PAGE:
Cervical Disc Degeneration


Cervical disc degeneration is a common cause of neck pain, frequently described as stiff neck. Cervical degenerative disc disease is less common than disc degeneration in the lumbar spine, since the neck is subjected to less torque and force. A fall or a twisting injury that affects the disc space can spur degeneration. Accumulated wear and tear on the disc can also lead to neck pain caused by disc degeneration.

Lumbar degenerative disc disease is not actually a disease, but a neck pain it causes can still be immense. Whether due to injury or a result of aging, lumbar degenerative disc disease can limit your activity; some people even need surgery.

Nerve openings in the spine become more narrow as discs are brought closer together due to a loss of water content. This water content can be lost due to disease or the result of aging. Since the water content is reduced, the discs can’t absorb shocks as they should, especially when jumping, running or walking, which results in stiff neck pain. Disc degeneration can also be caused by incorrect body movements, poor posture and general wear and tear.

Spinal Fusion Surgery with Autograft (the Patient’s Own Bone)

A procedure called a spinal fusion can be used to surgically treat degenerative disc disease in the lumbar spine. Using bone harvested from the patient’s own hip (autograft) and instrumentation such as rods and screws, this procedure fuses, or creates a bond between, two or more adjacent vertebrae. This is done to stabilize the spine and provide pain relief. Autograft has provided a historical biologic grafting option, but has limitations. Its results are inconsistent, and large amounts may be required since it reduces in size over time. Its harvesting requires a second surgical procedure with associated pain and risks.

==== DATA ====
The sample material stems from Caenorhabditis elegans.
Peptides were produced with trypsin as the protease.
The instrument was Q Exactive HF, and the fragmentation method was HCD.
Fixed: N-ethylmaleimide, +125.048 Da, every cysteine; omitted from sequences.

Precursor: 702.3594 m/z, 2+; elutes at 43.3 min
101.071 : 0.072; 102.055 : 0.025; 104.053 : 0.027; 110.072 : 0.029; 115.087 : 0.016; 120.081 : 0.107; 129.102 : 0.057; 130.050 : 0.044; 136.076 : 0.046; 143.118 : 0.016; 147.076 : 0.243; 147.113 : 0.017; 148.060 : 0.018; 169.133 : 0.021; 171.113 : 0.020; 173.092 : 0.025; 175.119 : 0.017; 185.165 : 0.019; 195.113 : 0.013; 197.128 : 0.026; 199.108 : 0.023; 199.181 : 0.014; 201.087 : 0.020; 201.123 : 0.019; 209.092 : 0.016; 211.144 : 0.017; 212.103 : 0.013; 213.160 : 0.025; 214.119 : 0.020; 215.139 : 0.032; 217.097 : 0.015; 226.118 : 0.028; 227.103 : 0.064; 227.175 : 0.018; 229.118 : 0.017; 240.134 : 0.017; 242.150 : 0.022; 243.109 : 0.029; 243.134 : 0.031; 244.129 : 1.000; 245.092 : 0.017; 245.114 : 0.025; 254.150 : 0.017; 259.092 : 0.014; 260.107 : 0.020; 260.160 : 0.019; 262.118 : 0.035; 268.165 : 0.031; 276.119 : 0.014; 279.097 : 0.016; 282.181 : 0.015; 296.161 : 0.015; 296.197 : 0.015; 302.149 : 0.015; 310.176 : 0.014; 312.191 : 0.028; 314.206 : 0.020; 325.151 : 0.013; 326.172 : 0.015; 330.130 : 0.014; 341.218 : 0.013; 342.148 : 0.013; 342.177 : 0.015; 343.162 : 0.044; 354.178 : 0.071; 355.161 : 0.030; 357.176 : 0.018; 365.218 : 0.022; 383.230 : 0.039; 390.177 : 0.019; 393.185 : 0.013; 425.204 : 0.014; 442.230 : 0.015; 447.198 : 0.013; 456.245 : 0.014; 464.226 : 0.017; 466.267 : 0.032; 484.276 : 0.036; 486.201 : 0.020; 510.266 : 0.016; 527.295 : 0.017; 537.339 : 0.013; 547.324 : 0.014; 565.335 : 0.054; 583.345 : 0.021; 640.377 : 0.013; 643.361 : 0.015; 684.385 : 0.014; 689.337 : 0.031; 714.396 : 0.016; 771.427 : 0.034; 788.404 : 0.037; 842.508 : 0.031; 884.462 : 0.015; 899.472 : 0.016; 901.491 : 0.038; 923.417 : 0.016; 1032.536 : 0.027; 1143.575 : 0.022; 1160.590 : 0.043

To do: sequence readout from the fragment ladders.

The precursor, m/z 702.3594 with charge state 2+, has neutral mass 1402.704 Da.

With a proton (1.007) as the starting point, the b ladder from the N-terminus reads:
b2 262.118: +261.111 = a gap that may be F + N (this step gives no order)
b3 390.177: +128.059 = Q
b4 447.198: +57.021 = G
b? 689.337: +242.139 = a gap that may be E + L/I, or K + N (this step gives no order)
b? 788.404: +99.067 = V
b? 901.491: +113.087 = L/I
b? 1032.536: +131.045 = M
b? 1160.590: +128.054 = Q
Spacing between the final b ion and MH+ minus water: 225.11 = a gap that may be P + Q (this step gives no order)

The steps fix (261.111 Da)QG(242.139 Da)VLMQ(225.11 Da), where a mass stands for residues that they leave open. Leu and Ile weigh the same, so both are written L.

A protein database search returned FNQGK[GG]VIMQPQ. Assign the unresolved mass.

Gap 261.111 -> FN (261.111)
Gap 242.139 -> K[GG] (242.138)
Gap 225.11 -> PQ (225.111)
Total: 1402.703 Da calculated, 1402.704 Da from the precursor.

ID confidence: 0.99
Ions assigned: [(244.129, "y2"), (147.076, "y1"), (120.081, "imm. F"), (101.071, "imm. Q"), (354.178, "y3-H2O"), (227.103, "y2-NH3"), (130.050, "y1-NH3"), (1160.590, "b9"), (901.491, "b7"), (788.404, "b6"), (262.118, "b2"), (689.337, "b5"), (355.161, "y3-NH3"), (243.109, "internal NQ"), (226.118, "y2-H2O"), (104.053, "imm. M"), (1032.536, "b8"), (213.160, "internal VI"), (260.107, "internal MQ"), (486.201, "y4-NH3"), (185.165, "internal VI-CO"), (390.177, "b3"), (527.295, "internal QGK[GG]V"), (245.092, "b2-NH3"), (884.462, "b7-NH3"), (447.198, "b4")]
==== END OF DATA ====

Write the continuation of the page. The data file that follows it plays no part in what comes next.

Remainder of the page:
Causes of Cervical Disc Degeneration

Degenerative disc disease is usually part of the aging process. Intervertebral discs can lose their flexibility, shock-absorbing characteristics and elasticity as we grow older. Degenerative disc disease can also stem from an injury to the back.

Diagnosis of Cervical Disc Degeneration

The diagnosis of degenerative disc disease begins with a physical examination of the body, with special attention paid to the back and lower extremities. Dr. Moza will examine your back for flexibility, range of motion, and the presence of certain signs that suggest that your nerve roots are being affected by degenerative changes in your back. This often involves testing the strength of your muscles and your reflexes to make sure that they are still working normally.
Dr. Moza, an Agoura Hills spine surgeon,, will often ask you to fill out a diagram that asks you where your symptoms of pain, numbness, tingling, and weakness are occurring. X-rays or a magnetic resonance imaging (MRI) may be ordered.
Most people with lumbar degenerative disc disease may find relief through nonsurgical options, such as exercise or physical therapy. But for those who need surgery, spinal fusion is a proven choice.

Conservative Care

Not all patients with low back pain require surgery. In fact, more than 95% find symptom relief through non-surgical therapies, such as exercise, medication, physical therapy, and chiropractic care.